Exercise should beat diet for obese people trying to lose weight and live longer, experts have said, giving added credence to the “fat but fit” approach to a healthy life.
Researchers found that when it comes to getting healthy and cutting the risk of dying early, doing more exercise and improving fitness was more effective than merely shedding kilos.
Multiple studies over 40 years have shown obesity continues to rise despite people trying to lose weight, said Prof Glenn Gaesser, from Arizona State University, and associate professor Siddhartha Angadi, from the University of Virginia.
Applying a “weight-neutral” approach to the treatment of health issues caused by obesity would also cut the health risks associated with yo-yo dieting, they said.
“We would like people to know that fat can be fit, and that fit and healthy bodies come in all shapes and sizes,” Prof Gaesser said.
“We realise that in a weight-obsessed culture, it may be challenging for programmes that are not focused on weight loss to gain traction.
“We're not necessarily against weight loss; we merely think that it shouldn't be the primary criterion for judging the success of a lifestyle intervention programme.”
Writing in the journal iScience, they said “a weight-centric approach to obesity treatment and prevention has been largely ineffective”.
“Repeated weight loss efforts may contribute to weight gain, and is undoubtedly associated with the high prevalence of weight cycling (yo-yo dieting), which is associated with significant health risks,” they wrote.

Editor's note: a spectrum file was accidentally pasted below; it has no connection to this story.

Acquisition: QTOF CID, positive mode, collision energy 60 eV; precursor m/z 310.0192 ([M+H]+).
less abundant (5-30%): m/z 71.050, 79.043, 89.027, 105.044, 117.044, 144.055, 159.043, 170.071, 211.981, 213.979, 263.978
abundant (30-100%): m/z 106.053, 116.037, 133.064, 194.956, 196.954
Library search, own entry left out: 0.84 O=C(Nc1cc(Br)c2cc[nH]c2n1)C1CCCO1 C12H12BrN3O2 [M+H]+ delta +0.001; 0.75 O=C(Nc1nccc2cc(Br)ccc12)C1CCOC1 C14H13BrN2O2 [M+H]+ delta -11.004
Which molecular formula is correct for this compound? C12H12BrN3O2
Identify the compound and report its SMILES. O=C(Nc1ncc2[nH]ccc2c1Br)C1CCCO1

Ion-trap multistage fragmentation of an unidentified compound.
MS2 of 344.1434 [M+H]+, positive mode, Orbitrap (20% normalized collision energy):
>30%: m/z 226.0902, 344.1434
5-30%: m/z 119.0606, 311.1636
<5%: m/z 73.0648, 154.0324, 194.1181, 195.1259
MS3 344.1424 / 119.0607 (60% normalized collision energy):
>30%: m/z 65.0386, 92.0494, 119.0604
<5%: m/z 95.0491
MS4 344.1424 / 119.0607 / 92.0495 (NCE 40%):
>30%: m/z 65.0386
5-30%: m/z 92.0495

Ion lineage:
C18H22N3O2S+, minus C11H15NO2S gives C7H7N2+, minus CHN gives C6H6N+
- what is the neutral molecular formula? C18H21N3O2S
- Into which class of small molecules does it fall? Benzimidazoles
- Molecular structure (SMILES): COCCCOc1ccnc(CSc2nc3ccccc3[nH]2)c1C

They highlighted studies suggesting that exercise was better for a longer life than merely losing weight.
They argued that “many obesity-related health conditions are more likely attributable to low physical activity and cardiorespiratory fitness rather than obesity per se".
“Epidemiological studies show that cardiorespiratory fitness and physical activity significantly attenuate, and sometimes eliminate, the increased mortality risk associated with obesity,” they said.
Studies have found that “increasing physical activity or cardiorespiratory fitness is consistently associated with greater reduction in risk of all-cause and cardiovascular mortality than intentional weight loss".
However, the researchers said that adopting a weight-neutral approach “does not mean that weight loss should be categorically discouraged”, especially when so many people want to shed the kilos.
“Shifting the focus away from weight loss as the primary goal, and instead focusing on increasing physical activity to improve cardiorespiratory fitness, may be prudent for treating obesity-related health conditions,” they said.